Results are in from the first state tests administered to Oklahoma students since the onset of the coronavirus pandemic, and the numbers should be alarming, the state superintendent said.
While test participation rates were off overall, State Superintendent Joy Hofmeister said they are still among the highest participation rates in the nation and offer clear confirmation of the academic toll exacted on students from a multitude of pandemic-related disruptions.
“We should be alarmed from the impact we are seeing from COVID on our children and our families,” Hofmeister told the Oklahoma State Board of Education at its Thursday morning meeting.
The Oklahoma School Testing Program measures whether each public school student has met or exceeded the state’s academic standards in reading, math and science across grade levels 3-8 and again in grade 11.
The rates of students found to be proficient or advanced saw marked decreases in every single grade level and subject area except 11th grade science.
And most troubling to Hofmeister, she said, is that the greatest declines occurred at the third grade level, when mastery of foundational literacy and math skills are critical for subsequent years of learning.
By contrast, 25% of Oklahoma’s third-graders in spring 2021 were proficient or better in English/language arts, while 39% of children at that grade level were in spring 2019. The comparison was just as stark in math, in which 29% of third-graders were proficient or advanced this spring compared to 43% of children in that grade level two years earlier.
Because of the onset of the pandemic, states didn’t administer spring assessments in 2020.
Oklahoma students whose achievement is found to be below the state’s minimum standards are considered to have unsatisfactory or limited knowledge, and therefore are that much further off the mark toward “college or career readiness” by the time they graduate from high school.
Hofmeister is urging parents and teachers to focus on their individual student results, which have been available to parents on the state’s online portal since June.
She said spring 2021 state test results have the most value to parents and teachers because they are most familiar with how infections, quarantines, and classroom and school-level closures may have impacted a child’s progress toward meeting state academic standards.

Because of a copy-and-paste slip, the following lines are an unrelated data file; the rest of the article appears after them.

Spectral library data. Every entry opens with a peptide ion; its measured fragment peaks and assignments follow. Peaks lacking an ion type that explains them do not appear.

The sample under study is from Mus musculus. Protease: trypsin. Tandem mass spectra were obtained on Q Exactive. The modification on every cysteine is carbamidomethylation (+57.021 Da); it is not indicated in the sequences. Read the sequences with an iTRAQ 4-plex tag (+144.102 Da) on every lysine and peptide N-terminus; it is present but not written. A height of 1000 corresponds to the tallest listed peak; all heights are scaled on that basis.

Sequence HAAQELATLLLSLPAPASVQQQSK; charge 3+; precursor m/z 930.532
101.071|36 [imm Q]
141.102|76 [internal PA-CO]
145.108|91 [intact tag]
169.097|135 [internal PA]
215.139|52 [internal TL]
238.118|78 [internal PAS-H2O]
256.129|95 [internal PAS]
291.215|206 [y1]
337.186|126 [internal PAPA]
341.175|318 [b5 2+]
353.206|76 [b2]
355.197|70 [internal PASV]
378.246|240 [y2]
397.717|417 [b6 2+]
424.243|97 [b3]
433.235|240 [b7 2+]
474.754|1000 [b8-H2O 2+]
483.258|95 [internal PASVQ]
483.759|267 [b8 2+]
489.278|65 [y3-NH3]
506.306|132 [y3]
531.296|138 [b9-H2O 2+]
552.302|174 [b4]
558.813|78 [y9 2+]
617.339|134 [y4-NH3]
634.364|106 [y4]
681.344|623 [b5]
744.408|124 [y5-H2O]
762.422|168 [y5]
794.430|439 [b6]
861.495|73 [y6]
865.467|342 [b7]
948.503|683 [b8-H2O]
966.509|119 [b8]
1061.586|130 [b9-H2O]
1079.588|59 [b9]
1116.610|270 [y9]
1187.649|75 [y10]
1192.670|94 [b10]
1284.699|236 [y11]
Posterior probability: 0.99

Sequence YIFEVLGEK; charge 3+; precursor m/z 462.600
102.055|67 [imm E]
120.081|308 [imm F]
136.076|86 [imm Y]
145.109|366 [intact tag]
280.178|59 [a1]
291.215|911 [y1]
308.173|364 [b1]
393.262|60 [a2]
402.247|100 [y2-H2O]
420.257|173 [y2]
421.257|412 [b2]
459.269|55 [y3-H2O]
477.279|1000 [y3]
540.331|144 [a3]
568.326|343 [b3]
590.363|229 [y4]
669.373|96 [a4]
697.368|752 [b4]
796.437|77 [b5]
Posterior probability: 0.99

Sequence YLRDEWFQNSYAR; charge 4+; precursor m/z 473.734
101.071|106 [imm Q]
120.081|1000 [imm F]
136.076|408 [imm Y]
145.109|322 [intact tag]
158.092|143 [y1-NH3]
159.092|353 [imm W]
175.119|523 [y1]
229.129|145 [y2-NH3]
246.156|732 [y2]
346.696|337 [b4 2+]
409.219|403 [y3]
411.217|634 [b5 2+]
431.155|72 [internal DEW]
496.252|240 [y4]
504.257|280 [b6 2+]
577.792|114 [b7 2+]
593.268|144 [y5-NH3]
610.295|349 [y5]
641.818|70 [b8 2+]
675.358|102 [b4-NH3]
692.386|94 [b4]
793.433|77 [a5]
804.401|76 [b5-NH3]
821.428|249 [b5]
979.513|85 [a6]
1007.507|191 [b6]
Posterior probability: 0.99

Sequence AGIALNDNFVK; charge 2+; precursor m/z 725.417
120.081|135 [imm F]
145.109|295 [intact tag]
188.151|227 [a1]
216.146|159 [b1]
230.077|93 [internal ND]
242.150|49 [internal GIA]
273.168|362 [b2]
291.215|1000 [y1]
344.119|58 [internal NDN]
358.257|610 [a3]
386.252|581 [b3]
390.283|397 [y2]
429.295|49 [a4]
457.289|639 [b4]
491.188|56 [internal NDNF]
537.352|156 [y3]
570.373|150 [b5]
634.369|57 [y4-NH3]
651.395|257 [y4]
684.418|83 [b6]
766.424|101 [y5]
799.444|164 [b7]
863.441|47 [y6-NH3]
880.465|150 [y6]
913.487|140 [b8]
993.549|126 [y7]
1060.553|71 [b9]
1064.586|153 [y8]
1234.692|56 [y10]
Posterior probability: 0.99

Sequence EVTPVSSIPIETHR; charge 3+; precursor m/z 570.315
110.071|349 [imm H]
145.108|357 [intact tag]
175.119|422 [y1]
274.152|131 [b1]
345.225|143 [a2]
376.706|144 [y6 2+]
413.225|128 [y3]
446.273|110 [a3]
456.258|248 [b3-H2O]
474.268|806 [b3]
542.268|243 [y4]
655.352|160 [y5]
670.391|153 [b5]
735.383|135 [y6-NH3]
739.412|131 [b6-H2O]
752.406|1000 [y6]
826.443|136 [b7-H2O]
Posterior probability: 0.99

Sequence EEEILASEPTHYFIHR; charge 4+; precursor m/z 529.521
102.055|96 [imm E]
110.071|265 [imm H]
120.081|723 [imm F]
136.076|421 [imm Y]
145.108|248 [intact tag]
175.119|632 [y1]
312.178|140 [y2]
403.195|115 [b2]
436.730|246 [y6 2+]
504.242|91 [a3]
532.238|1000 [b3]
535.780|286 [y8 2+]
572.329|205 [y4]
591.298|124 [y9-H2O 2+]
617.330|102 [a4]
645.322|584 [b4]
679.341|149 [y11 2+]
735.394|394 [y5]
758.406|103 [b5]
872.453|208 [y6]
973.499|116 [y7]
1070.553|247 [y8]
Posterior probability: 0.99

State education officials noted on Thursday that school-by-school and district-level comparisons to previous, non-pandemic-year results are problematic because of the dramatic shifts in students seen last year.
On top of an overall decrease in enrolled public school students, there were significant declines in student enrollment at some sites and spikes at others, such as virtual charter schools, as well as pandemic-related shifts between at-home and in-person learning modes during the 2020-21 academic year.
Statewide test participation rates are typically required by the U.S. Department of Education to be 95% or higher, but a federal waiver was in place for participation rates in spring 2021. Oklahoma’s statewide participation rate was 92% in math, 92% in English/language arts and 91% in science.
But officials noted that student participation varied widely from one Oklahoma school and district to the next in spring 2021.
For example, math test participation rates for economically disadvantaged white and Black students were 86.5% to 87%, significantly lower than the overall rate.
So Hofmeister said local leaders are encouraged to closely examine their results and factor that information in when using federal stimulus dollars for COVID recovery.
The new results, she said, make a clear case for rapid interventions, especially “high-dosage” tutoring to help address students’ learning deficits — and for communities to do everything possible to minimize additional disruptions.
“Interruptions to classroom learning are evident in these results, and they underscore the need to provide a safe and stable school environment,” Hofmeister said. “We must restore and create opportunities for all students while considering the reality of the continued pandemic.”
Featured video State Superintendent Joy Hofmeister talks with the Tulsa World’s Andrea Eger